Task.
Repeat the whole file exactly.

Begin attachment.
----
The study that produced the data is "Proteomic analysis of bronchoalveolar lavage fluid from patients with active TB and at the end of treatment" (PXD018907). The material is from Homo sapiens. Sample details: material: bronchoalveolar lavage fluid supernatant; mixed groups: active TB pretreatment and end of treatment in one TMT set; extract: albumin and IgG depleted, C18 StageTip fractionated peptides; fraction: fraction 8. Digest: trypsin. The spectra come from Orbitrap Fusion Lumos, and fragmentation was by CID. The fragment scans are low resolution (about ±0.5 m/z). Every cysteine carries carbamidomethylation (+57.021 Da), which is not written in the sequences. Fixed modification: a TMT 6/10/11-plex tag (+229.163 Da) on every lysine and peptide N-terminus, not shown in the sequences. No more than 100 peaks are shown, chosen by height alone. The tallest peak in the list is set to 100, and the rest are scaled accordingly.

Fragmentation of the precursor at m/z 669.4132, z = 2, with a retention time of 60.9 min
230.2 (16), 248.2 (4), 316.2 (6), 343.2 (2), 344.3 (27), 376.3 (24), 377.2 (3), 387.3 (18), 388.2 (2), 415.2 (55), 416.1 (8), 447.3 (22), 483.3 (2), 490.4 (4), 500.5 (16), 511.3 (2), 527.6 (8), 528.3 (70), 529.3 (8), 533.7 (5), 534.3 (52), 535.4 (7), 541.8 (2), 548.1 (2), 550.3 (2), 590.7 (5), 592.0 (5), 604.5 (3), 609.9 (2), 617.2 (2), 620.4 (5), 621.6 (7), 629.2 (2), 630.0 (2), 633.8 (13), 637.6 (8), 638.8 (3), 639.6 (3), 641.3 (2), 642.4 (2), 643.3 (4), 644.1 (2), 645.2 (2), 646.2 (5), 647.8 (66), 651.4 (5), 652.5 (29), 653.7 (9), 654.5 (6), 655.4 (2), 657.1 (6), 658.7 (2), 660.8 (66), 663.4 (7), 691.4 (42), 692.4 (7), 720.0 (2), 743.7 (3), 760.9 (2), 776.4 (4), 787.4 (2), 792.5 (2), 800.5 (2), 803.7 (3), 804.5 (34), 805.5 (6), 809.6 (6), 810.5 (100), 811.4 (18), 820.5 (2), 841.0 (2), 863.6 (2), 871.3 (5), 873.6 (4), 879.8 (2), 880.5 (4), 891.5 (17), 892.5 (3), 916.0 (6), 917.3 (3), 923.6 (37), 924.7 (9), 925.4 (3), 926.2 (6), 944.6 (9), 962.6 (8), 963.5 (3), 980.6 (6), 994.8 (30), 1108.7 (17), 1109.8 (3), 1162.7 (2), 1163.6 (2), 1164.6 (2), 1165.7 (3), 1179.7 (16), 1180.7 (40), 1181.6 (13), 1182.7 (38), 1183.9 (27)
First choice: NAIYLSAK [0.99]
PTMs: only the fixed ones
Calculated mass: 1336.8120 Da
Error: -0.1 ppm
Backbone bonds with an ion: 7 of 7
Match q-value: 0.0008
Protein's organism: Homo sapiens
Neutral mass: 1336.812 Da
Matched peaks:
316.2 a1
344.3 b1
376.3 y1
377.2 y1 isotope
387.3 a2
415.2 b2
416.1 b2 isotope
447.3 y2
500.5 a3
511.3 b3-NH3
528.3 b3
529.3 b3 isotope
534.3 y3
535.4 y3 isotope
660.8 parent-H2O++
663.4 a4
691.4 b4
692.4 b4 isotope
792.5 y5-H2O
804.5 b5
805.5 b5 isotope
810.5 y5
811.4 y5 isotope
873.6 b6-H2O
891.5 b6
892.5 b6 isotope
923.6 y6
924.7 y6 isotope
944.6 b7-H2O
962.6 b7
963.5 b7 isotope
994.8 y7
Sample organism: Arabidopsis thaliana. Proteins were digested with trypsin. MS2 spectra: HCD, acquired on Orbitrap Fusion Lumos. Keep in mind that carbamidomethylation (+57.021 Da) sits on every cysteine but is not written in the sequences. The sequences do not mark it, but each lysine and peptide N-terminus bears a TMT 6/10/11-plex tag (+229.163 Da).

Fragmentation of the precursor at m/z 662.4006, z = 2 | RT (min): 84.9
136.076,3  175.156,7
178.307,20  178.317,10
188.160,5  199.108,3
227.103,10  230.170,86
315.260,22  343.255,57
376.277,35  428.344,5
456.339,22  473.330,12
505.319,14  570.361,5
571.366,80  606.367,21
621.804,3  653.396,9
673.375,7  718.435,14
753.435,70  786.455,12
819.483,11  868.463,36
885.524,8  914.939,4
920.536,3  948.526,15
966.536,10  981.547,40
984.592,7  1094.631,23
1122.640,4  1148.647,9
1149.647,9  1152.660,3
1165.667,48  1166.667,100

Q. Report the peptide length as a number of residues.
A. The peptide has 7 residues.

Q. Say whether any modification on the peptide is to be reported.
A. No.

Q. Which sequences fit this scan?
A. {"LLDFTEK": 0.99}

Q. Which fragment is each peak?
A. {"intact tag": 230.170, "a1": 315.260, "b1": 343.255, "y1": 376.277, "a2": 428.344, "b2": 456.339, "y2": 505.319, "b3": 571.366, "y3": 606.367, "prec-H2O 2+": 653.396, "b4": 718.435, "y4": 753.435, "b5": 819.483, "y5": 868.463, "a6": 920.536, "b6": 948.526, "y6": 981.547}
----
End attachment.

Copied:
The study that produced the data is "Proteomic analysis of bronchoalveolar lavage fluid from patients with active TB and at the end of treatment" (PXD018907). The material is from Homo sapiens. Sample details: material: bronchoalveolar lavage fluid supernatant; mixed groups: active TB pretreatment and end of treatment in one TMT set; extract: albumin and IgG depleted, C18 StageTip fractionated peptides; fraction: fraction 8. Digest: trypsin. The spectra come from Orbitrap Fusion Lumos, and fragmentation was by CID. The fragment scans are low resolution (about ±0.5 m/z). Every cysteine carries carbamidomethylation (+57.021 Da), which is not written in the sequences. Fixed modification: a TMT 6/10/11-plex tag (+229.163 Da) on every lysine and peptide N-terminus, not shown in the sequences. No more than 100 peaks are shown, chosen by height alone. The tallest peak in the list is set to 100, and the rest are scaled accordingly.

Fragmentation of the precursor at m/z 669.4132, z = 2, with a retention time of 60.9 min
230.2 (16), 248.2 (4), 316.2 (6), 343.2 (2), 344.3 (27), 376.3 (24), 377.2 (3), 387.3 (18), 388.2 (2), 415.2 (55), 416.1 (8), 447.3 (22), 483.3 (2), 490.4 (4), 500.5 (16), 511.3 (2), 527.6 (8), 528.3 (70), 529.3 (8), 533.7 (5), 534.3 (52), 535.4 (7), 541.8 (2), 548.1 (2), 550.3 (2), 590.7 (5), 592.0 (5), 604.5 (3), 609.9 (2), 617.2 (2), 620.4 (5), 621.6 (7), 629.2 (2), 630.0 (2), 633.8 (13), 637.6 (8), 638.8 (3), 639.6 (3), 641.3 (2), 642.4 (2), 643.3 (4), 644.1 (2), 645.2 (2), 646.2 (5), 647.8 (66), 651.4 (5), 652.5 (29), 653.7 (9), 654.5 (6), 655.4 (2), 657.1 (6), 658.7 (2), 660.8 (66), 663.4 (7), 691.4 (42), 692.4 (7), 720.0 (2), 743.7 (3), 760.9 (2), 776.4 (4), 787.4 (2), 792.5 (2), 800.5 (2), 803.7 (3), 804.5 (34), 805.5 (6), 809.6 (6), 810.5 (100), 811.4 (18), 820.5 (2), 841.0 (2), 863.6 (2), 871.3 (5), 873.6 (4), 879.8 (2), 880.5 (4), 891.5 (17), 892.5 (3), 916.0 (6), 917.3 (3), 923.6 (37), 924.7 (9), 925.4 (3), 926.2 (6), 944.6 (9), 962.6 (8), 963.5 (3), 980.6 (6), 994.8 (30), 1108.7 (17), 1109.8 (3), 1162.7 (2), 1163.6 (2), 1164.6 (2), 1165.7 (3), 1179.7 (16), 1180.7 (40), 1181.6 (13), 1182.7 (38), 1183.9 (27)
First choice: NAIYLSAK [0.99]
PTMs: only the fixed ones
Calculated mass: 1336.8120 Da
Error: -0.1 ppm
Backbone bonds with an ion: 7 of 7
Match q-value: 0.0008
Protein's organism: Homo sapiens
Neutral mass: 1336.812 Da
Matched peaks:
316.2 a1
344.3 b1
376.3 y1
377.2 y1 isotope
387.3 a2
415.2 b2
416.1 b2 isotope
447.3 y2
500.5 a3
511.3 b3-NH3
528.3 b3
529.3 b3 isotope
534.3 y3
535.4 y3 isotope
660.8 parent-H2O++
663.4 a4
691.4 b4
692.4 b4 isotope
792.5 y5-H2O
804.5 b5
805.5 b5 isotope
810.5 y5
811.4 y5 isotope
873.6 b6-H2O
891.5 b6
892.5 b6 isotope
923.6 y6
924.7 y6 isotope
944.6 b7-H2O
962.6 b7
963.5 b7 isotope
994.8 y7
Sample organism: Arabidopsis thaliana. Proteins were digested with trypsin. MS2 spectra: HCD, acquired on Orbitrap Fusion Lumos. Keep in mind that carbamidomethylation (+57.021 Da) sits on every cysteine but is not written in the sequences. The sequences do not mark it, but each lysine and peptide N-terminus bears a TMT 6/10/11-plex tag (+229.163 Da).

Fragmentation of the precursor at m/z 662.4006, z = 2 | RT (min): 84.9
136.076,3  175.156,7
178.307,20  178.317,10
188.160,5  199.108,3
227.103,10  230.170,86
315.260,22  343.255,57
376.277,35  428.344,5
456.339,22  473.330,12
505.319,14  570.361,5
571.366,80  606.367,21
621.804,3  653.396,9
673.375,7  718.435,14
753.435,70  786.455,12
819.483,11  868.463,36
885.524,8  914.939,4
920.536,3  948.526,15
966.536,10  981.547,40
984.592,7  1094.631,23
1122.640,4  1148.647,9
1149.647,9  1152.660,3
1165.667,48  1166.667,100

Q. Report the peptide length as a number of residues.
A. The peptide has 7 residues.

Q. Say whether any modification on the peptide is to be reported.
A. No.

Q. Which sequences fit this scan?
A. {"LLDFTEK": 0.99}

Q. Which fragment is each peak?
A. {"intact tag": 230.170, "a1": 315.260, "b1": 343.255, "y1": 376.277, "a2": 428.344, "b2": 456.339, "y2": 505.319, "b3": 571.366, "y3": 606.367, "prec-H2O 2+": 653.396, "b4": 718.435, "y4": 753.435, "b5": 819.483, "y5": 868.463, "a6": 920.536, "b6": 948.526, "y6": 981.547}